At the DRTS, Kalu Emetu, the public relations officer, said that to be a licensed driver, one must pass a driving test administered by the Service.

“We always encourage our staff to do the right thing. We have our operational guideline and we don’t expect anybody to go outside it,” Emetu said.

He added that it is the reason the DRTS created the Department of Driving, Testing and Training. “When we test you and notice that you are not fit to be on the road, we will not give

How FRSC-accredited driving schools undermine process

To test the tripartite arrangement, this reporter randomly selected three out of the 91 FRSC-accredited driving schools in the FCT to find out if an individual without any driving experience could access the driving school certificate for the licence process.

On a visit to Access Driving School, with FRSC number FRSC/00296/FCT/00244 at FHA, Nyanya, Abuja, this reporter posed as an applicant in need of a driver’s licence even though he did not have any driving experience.

“As far as you come through us, nothing will happen.  We will be the ones to help you do the online test. All that is needed is N30,000 for a five-year valid licence, Hamza, a staff of the FRSC-accredited driving school said.

Moving onto another driving school, our reporter met Simon at Aso Driving School, with FRSC number FRSC/00070/FCT/0003 at Central Area. He explained how the driving school would use its influence as a licensed gatekeeper to ensure that our reporter’s name was included on the list of those qualified to be issued licences even though he did not have any driving experience.

“They will assume that all the candidates we put on the list are drivers,” he said.

He demanded N35,000 for the school to circumvent the process and ensure that this reporter is issued a driver’s licence, but warned that acquiring the licence would be at the reporter’s risk.

The case was, however, different at Chidon Driving School, with FRSC number FRSC/ 01067/FCT/0064 in Zone 3. A staff of the driving school, identified as Philomena, was resilient as she insisted that our reporter must participate in driving classes before the driving certificate would be awarded. Philomena engaged our reporter on a discussion on why learning to drive was paramount before proceeding with the licensing process.

When informed about how driving schools were ready to compromise the standard, the head of the FRSC National Traffic Radio, Honey Ogundayo expressed doubts that an accredited diving school would engage in illegal processing and issuance of driving certificates.

However, all driving schools sampled and visited were from a list of accredited schools uploaded by the FRSC on its website. On the website, there are two documents, one pasted and unnumbered, while the other is a pdf format. Our correspondent verified that, but for the arrangement of names, the two lists contain the same names. On the first list, Aso Driving School appeared as the first school on the first page, while Access Driving School appeared as number two on the third page. Chidon Driving School, which insisted on following due process, is the 9th school on the sixth page of the FRSC site.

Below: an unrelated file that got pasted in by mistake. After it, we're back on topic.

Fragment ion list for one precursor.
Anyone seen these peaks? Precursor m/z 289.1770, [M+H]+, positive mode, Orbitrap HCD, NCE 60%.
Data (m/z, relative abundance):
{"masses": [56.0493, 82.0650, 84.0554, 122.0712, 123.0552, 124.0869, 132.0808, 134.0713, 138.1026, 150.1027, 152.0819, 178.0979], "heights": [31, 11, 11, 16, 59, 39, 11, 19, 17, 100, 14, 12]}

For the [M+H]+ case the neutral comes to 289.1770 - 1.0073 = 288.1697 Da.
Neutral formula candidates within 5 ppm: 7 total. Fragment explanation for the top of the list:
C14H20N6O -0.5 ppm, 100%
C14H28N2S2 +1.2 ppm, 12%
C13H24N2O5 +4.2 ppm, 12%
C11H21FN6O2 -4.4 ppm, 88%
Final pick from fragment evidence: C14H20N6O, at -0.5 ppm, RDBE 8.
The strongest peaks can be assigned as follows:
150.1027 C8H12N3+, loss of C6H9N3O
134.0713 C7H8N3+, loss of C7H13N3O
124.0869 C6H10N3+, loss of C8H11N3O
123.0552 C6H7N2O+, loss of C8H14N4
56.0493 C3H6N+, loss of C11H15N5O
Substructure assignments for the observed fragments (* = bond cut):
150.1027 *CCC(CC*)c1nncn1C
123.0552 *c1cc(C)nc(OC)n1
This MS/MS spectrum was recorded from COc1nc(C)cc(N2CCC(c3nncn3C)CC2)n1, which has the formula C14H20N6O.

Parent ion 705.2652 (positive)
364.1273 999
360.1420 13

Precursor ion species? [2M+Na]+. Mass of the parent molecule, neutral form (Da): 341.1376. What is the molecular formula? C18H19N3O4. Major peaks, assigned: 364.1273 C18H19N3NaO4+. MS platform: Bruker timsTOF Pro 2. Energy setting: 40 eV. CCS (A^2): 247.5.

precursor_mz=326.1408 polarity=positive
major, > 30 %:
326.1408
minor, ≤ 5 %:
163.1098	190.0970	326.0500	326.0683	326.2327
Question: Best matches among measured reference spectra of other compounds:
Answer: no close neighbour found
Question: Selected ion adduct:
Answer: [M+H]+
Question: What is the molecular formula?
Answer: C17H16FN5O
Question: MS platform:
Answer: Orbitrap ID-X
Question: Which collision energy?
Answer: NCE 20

On the pdf list, it was noticed that Access Driving School is listed as number two, while Aso Driving School is number four and Chidon Driving School is number 53.

VIO officials also compromise standard

“If you pay N30,000 now, the moment the certificate is out I will call you and let’s go. I will stand beside you and tell them that you are my brother and they should capture you. There will be no test or interview. No be we de handle everything?” an official of the DRTS in FCT said.

The official, popularly called Oga Aaron, is a Vehicle Inspection Officer at the Nyanya unit in Abuja and had boldly told this reporter that he could boycott the driving school, driving tests and CBT in order to secure a driver’s licence.

In late April when this reporter visited the VIO office opposite Nyanya market as a driver’s licence applicant, Oga Aaron walked him to his office, where he displayed samples of driving certificates he claimed to have facilitated for others. He assured that he could boycott driving schools and get licences.

He said, “All these ones are for our friends. They did not go to any driving school; there is no need. You will just give me your data (information) and I will forward it. Inasmuch as you have told me the truth, I will back you up,” he said, pointing at the certificates.

Again, this reporter reiterated that he had no driving experience, but the government official assured him that as soon as the certificate was printed he would send him to a particular driving school for capturing. He requested N30,000 to process a five-year valid driver’s licence and N25,000 for that of three years.



When Daily Trust Saturday visited the DRTS in Abuja and presented its findings, they promised to launch an investigation into the matter. The public relations officer, Kalu Emetu, said they would sanction anyone caught in such acts, but stressed, “We are not so autonomous to hire and fire. The FCT Administration hires for us. So, when disciplinary cases come up, we do our investigation and submit our report to the Transport Secretariat.”